When the coronavirus pandemic struck Illinois in the spring, Cook County was hit hard while areas downstate were largely spared. But that’s changing.
“I’m here today because the COVID-19 pandemic, which seemed tame in Carbondale and throughout the entire region, is now surging here,” Gov. J.B. Pritzker said Tuesday at Southern Illinois University-Carbondale, which is located in Jackson County. “It’s worse than in Chicago.”
According to the Daily Herald, downstate residents account for almost 40% of the state’s new COVID-19 cases – up from an average of 10% in early May.
Jackson County is one of 11 counties considered to be at a warning level for COVID-19, according to the Illinois Department of Public Health. All but one of those counties — Jo Daviess — is located in downstate or central Illinois. A county enters a warning level when it experiences an increase in at least two COVID-19 risk indicators from the state’s resurgence mitigation plan, according to IDPH.
To date, 658 residents of Jackson County have tested positive for COVID-19, but 40% of those cases — 287 — were reported in the past three weeks, according to county health officials, and 70% of those recently reported cases were among young adults in their teens and 20s.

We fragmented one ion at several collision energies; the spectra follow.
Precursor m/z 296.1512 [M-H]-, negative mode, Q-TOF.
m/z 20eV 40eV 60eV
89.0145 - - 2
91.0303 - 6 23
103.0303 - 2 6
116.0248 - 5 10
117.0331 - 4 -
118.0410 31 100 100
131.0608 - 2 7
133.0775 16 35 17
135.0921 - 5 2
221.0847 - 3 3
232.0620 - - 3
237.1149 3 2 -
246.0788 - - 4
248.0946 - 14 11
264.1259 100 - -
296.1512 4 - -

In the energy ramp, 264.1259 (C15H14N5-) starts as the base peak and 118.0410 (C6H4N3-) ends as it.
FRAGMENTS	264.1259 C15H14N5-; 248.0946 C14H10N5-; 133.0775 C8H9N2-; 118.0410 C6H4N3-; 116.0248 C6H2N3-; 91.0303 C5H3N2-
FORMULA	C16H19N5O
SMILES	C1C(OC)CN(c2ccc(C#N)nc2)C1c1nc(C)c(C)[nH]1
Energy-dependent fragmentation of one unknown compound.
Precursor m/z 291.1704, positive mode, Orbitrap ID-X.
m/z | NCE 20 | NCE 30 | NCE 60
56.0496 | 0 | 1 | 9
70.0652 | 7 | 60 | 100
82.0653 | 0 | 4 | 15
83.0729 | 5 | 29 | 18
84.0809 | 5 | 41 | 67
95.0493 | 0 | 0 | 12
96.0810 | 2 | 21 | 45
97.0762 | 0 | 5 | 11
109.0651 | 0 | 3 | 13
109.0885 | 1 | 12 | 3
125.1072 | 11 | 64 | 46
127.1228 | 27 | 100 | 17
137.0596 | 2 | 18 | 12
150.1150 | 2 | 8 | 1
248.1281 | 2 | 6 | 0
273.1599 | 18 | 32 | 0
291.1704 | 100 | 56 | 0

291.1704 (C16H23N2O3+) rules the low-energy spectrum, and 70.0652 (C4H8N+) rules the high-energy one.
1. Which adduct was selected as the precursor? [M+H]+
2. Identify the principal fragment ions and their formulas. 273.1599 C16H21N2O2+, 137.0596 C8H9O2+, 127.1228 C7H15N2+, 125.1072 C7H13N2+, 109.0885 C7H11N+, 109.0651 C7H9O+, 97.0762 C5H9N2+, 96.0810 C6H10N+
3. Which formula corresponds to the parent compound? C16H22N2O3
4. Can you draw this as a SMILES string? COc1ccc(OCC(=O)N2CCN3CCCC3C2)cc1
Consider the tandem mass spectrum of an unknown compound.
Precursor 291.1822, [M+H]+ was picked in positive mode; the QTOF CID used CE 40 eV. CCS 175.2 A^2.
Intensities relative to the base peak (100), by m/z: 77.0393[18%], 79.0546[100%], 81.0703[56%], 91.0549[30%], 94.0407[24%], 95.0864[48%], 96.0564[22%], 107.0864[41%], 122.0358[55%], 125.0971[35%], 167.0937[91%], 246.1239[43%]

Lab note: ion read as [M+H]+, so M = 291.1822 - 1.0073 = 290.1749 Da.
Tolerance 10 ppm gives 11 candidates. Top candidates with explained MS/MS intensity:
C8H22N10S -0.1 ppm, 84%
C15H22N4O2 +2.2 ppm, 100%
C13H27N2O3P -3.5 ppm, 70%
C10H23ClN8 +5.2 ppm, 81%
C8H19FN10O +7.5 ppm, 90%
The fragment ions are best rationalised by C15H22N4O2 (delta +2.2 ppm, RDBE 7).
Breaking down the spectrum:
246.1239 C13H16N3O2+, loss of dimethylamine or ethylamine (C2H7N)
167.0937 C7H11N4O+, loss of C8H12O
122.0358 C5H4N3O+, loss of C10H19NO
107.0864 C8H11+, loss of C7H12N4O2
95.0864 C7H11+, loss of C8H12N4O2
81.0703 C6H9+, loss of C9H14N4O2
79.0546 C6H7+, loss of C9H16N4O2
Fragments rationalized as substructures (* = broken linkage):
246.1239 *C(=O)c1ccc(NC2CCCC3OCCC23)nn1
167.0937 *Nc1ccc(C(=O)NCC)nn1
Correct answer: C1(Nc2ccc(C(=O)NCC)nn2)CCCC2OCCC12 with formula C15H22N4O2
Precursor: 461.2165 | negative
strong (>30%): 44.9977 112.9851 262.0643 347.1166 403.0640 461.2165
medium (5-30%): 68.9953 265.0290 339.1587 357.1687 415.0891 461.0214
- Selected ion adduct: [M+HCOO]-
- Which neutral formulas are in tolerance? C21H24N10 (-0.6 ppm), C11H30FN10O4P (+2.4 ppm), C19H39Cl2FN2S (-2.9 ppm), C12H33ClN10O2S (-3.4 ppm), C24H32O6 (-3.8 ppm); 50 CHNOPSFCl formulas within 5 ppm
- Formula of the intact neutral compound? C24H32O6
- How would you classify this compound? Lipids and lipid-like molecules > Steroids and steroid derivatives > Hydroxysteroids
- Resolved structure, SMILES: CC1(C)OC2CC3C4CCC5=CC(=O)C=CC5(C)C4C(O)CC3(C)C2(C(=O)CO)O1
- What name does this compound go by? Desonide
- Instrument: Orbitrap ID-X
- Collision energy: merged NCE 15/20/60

“Unfortunately, the virus is winning right now in Jackson County,” Pritzker said. “I’ll be frank. If we don’t see some changes here, the virus will cause some businesses to close and cause an increasing percentage of people to get sick and some will even die.”
Jackson County, in the Southern region, and the adjacent Metro East region have the highest positivity rates in the state, at 7.4% and 7.3%, respectively, according to the governor. The statewide positivity rate is 3.9%, according to state health officials.
On Tuesday, the IDPH reported 1,471 new COVID-19 cases and 19 virus-related deaths, bringing statewide totals to 184,712 cases and 7,545 deaths. As of Monday night, 1,496 people were being treated for COVID-19 in hospitals, with 365 in intensive care units and 125 on ventilators, according to IDPH.
“Illinois has made so much progress battling COVID-19, but we’re seeing troubling signs,” Pritzker said. “This is our moment to pull together.”